This the last episode of season 2. We are told at the beginning of the episode that the Enterprise has been sent back in time to 1968 by means of blah, blah, blah. They are there to do research. By a remarkable coincidence they intercept an enormously powerful transporter beam coming from 1,000 light years away. The beam deposits a seemingly human man holding a black cat.
The man identifies himself as Gary Seven (played by Robert Lansing), a human agent of a far off highly advanced race that he claims maintains a population of humans to visit Earth and influence human history in a way that limits the possibility of self-destruction. Gary tries to convince Kirk to let him continue on to Earth to fulfill his mission which is to harmlessly but frighteningly destroy a nuclear weapon during a launch into orbit. Kirk is unsure of Seven’s story and refuses to release him without proof of the truth of his story. He fears that Seven is an alien enemy trying to destroy Earth by triggering WW III.
Seven manages to escape from detention on the Enterprise and proceeds to his base in New York City. There he finds out that the agents meant to sabotage the orbital rocket have died in a car crash. He must go himself to the Florida rocket launch and program the rocket to explode 100 miles above Russia thus convincing the Americans and their enemies that keeping H-bombs orbiting the Earth is a very bad idea.
At this point a woman hired by his two late associates to be their receptionist, Roberta Lincoln (played by a very young Teri Garr in a miniskirt) shows up and further confuses Gary Seven’s mission. Meanwhile the Enterprise has identified the destination Seven transported to and sends Kirk and Spock dressed in mid-century American clothes. They get into an altercation with Roberta and she manages to send for the police. Gary Seven transports to the rocket launch location before Kirk and Spock reach him. Meanwhile the NYPD shows up and Kirk has Scotty beam the two policemen and himself and Spock to the Enterprise. The two policemen are stunned by their transportation. Kirk and Spock exit the transporter and Scotty returns the officers to Earth before they can recover their wits.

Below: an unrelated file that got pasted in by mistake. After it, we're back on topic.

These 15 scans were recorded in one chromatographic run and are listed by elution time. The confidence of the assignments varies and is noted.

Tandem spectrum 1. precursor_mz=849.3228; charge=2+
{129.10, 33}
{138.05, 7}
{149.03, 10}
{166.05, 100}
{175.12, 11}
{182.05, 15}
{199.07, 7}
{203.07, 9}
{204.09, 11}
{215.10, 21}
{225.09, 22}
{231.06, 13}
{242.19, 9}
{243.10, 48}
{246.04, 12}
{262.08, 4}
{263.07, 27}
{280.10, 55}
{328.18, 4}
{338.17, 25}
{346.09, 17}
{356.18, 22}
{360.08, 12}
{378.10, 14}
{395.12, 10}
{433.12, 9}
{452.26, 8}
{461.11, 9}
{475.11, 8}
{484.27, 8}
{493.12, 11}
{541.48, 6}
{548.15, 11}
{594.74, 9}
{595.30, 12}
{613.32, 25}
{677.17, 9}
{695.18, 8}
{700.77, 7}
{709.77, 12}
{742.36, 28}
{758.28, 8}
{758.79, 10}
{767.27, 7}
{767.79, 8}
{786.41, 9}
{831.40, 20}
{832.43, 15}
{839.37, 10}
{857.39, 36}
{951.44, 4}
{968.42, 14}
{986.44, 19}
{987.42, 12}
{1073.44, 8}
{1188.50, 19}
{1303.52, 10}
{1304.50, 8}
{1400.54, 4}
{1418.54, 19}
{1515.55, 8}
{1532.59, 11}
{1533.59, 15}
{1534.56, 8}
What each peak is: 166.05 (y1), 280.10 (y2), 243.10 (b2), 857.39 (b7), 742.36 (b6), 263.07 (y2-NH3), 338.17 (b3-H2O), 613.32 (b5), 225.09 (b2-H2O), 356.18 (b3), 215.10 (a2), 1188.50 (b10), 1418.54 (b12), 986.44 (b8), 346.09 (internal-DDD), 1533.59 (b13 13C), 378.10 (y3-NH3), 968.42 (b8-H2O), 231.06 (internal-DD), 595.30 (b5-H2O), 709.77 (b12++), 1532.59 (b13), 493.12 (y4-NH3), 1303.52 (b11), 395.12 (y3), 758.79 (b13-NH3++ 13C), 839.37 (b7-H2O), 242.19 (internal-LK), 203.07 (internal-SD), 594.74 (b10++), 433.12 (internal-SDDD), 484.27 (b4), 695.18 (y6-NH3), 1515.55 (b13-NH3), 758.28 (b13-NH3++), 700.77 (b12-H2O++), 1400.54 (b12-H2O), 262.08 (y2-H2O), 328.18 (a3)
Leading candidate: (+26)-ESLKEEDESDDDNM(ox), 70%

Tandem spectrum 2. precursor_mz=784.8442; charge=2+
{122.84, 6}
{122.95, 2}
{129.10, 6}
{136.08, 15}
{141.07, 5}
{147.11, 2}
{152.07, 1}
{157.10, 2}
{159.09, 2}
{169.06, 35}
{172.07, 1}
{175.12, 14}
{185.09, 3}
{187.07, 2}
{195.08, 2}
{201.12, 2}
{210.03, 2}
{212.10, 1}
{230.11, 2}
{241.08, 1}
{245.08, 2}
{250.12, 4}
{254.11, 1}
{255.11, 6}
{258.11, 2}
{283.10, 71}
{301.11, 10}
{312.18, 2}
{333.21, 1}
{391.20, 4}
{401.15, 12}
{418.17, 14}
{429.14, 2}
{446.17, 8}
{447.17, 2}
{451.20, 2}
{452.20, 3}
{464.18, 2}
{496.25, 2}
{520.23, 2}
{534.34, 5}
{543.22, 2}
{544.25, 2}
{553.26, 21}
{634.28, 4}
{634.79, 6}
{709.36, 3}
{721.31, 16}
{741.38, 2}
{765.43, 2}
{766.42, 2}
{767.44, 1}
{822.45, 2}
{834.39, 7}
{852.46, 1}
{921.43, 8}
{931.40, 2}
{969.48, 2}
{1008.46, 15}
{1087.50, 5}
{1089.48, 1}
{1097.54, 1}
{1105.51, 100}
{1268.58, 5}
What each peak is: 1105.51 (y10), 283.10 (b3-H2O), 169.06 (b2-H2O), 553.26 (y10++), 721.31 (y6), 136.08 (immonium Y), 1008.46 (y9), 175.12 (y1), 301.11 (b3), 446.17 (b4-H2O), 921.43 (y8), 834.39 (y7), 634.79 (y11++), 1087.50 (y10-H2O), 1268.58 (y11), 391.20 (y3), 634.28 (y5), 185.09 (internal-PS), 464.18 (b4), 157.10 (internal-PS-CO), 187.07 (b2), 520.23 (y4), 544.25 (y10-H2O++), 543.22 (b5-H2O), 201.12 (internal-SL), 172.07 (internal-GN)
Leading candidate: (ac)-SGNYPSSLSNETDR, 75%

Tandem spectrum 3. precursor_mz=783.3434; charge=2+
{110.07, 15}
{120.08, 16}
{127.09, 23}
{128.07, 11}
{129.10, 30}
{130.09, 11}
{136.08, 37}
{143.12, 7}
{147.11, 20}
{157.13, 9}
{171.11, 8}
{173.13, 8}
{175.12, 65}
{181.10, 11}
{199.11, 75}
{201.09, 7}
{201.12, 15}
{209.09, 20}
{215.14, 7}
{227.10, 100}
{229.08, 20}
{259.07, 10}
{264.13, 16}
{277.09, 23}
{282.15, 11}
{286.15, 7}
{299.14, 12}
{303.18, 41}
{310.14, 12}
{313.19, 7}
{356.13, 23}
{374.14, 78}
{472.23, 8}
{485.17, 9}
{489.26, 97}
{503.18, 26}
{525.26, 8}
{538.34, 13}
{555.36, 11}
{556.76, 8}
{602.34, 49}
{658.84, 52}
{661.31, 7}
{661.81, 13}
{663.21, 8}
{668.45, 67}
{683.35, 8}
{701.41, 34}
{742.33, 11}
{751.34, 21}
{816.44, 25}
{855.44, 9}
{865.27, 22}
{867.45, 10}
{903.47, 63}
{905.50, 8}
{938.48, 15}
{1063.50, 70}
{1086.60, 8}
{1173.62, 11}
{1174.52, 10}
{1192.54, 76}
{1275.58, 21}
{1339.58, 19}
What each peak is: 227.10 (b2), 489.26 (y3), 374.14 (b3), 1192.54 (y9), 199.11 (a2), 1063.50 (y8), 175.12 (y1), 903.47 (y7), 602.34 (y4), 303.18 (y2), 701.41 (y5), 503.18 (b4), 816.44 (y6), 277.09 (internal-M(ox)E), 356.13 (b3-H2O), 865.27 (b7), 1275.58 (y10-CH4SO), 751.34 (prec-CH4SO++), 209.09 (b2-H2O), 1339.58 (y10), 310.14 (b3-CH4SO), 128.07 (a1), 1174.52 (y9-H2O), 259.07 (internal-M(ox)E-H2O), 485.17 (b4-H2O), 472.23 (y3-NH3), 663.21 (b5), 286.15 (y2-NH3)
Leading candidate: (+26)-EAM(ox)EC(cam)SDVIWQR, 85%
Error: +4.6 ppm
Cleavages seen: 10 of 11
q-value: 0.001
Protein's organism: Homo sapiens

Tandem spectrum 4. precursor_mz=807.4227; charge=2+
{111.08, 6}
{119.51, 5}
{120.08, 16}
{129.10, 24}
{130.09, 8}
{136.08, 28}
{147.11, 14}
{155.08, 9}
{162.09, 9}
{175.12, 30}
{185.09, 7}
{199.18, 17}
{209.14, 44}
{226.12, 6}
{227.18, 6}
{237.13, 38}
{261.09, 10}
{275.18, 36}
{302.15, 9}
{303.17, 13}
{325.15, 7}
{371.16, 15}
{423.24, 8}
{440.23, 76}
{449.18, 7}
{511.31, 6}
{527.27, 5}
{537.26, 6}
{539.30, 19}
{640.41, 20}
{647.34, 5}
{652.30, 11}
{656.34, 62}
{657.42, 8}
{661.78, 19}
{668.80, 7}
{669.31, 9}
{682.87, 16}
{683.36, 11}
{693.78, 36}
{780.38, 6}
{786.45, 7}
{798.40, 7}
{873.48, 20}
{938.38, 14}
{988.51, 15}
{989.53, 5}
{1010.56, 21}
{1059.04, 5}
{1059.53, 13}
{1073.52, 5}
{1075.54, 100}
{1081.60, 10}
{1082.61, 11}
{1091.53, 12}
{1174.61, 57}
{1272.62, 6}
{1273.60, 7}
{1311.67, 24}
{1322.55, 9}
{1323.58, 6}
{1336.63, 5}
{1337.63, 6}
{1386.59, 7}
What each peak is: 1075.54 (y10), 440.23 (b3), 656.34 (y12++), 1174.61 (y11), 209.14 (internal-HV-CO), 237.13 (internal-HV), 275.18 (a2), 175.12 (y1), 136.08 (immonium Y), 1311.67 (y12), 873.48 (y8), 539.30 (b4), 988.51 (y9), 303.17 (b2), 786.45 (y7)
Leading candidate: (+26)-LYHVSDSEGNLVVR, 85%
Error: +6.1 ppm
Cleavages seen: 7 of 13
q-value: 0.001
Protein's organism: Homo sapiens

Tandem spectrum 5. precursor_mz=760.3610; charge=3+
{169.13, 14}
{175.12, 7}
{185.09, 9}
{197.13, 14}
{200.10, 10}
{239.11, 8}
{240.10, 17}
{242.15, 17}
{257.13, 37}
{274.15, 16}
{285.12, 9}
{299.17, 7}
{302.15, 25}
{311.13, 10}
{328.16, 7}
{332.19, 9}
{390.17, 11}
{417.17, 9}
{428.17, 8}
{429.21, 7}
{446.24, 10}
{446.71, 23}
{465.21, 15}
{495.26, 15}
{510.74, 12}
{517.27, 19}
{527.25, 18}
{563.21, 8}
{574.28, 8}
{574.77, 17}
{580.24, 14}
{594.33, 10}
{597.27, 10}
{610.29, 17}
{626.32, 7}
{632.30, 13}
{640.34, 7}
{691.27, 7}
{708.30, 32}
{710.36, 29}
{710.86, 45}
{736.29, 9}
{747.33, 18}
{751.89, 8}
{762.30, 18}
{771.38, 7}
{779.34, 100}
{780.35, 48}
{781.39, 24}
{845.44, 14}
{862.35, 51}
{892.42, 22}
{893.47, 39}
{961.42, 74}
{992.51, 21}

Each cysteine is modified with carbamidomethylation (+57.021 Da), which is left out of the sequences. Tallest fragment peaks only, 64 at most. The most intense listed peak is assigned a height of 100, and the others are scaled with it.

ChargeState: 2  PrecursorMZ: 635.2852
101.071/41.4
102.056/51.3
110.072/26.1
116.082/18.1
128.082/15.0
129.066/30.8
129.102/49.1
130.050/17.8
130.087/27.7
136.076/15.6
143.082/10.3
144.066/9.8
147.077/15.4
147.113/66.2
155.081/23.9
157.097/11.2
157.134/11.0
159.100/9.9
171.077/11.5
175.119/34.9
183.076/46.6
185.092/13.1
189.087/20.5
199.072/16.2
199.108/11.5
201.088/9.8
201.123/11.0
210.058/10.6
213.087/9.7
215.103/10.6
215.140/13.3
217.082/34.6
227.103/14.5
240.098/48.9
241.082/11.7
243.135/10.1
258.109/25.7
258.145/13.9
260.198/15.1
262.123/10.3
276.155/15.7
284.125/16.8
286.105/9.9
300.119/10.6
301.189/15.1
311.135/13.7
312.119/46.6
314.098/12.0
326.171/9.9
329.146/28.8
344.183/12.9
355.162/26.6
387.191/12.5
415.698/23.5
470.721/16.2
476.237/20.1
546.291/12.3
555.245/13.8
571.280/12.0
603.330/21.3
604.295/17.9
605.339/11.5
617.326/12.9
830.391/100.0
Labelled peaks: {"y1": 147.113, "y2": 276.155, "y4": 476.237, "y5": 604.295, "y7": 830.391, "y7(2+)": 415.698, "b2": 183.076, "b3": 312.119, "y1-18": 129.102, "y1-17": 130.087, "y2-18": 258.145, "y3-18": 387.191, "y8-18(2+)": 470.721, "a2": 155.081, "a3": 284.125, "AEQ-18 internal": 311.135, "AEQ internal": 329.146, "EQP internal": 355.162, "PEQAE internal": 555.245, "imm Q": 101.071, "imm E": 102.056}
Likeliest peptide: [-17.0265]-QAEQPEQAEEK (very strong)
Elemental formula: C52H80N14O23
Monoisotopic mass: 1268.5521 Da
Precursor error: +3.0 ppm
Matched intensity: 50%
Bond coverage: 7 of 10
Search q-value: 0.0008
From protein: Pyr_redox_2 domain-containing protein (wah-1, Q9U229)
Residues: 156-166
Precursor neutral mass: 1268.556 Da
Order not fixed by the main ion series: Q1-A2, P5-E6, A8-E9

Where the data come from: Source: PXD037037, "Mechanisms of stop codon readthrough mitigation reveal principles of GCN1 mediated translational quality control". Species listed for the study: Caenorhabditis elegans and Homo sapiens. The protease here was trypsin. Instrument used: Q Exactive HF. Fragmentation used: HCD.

Kirk now knows that Gary Seven has reached the rocket base and he and Spock decide to go there to stop Seven’s plan. They are immediately arrested by the base’s armed guards and hauled off to, of all places, the mission control location. Gary Seven is now on the gantry next to the rocket and has begun reprogramming the rocket. At this point back on the Enterprise Scotty locates Gary Seven on the side of the rocket and attempts to beam him aboard the Enterprise. But as Seven begins to materialize in the Enterprise transporter Roberta Lincoln fiddles aimlessly with the controls of the transporter in New York and the machine finds Gary Seven and brings him to New York. How’s that for ridiculous!
After that we have Roberta Lincoln realizing that Seven can’t be from the CIA and knocking him out with a metal box. Then Kirk and Spock, who in the interim have been rescued from detention by Scotty, show up and use up all but a few seconds of time needed to detonate the bomb in the upper atmosphere. Shatner uses his confused face to let us know he isn’t sure whether he should do the only reasonable thing and let Seven prevent the nuke from reaching Earth. Spock has to bless his decision by saying there is no information to make a logical decision so Kirk’s human intuition is the only choice. Kirk says, “Do it!” And the show comes to a blessed ending in the glare of a thermonuclear explosion at exactly 104 miles above the ground.
In the epilogue we learn that history had recorded that the bomb did go off at that altitude and was the impetus for nuclear negotiations between the United States and Russia. And Spock informs Seven and Lincoln that they will have interesting adventures together in the near future. We then see that Seven’s cat Isis can also transform herself into a scantily clad and buxom woman and when Roberta questions Gary about this female rival, “Who’s that?” She transforms back into a cat in time for Gary to tell Roberta, “That’s my cat.”
Okay, let’s go over this a little bit. This episode was a sort of pilot for a spin-off starring Lansing and Garr that never happened. And I will say that these two were definitely a notch above the caliber of most of the guest stars. They both had good presence, some comedic timing and decent acting skills. The script although filled with improbabilities piled on ridiculous coincidences moved along quickly and reached a satisfying climax without Shatner breaking out too much of his classic emoting. In fact, having Lansing and Garr dominate the air time was extremely refreshing. And this is one of the few episodes I can think of where Dr. McCoy has almost no time on screen. So, it’s a real win/win.
I would say this in one of the good episodes. As mentioned above Shatner doesn’t get to use much of his bag of painful tricks so the Shatner mockery value will be sort of low. Let’s call this an 8 // 3.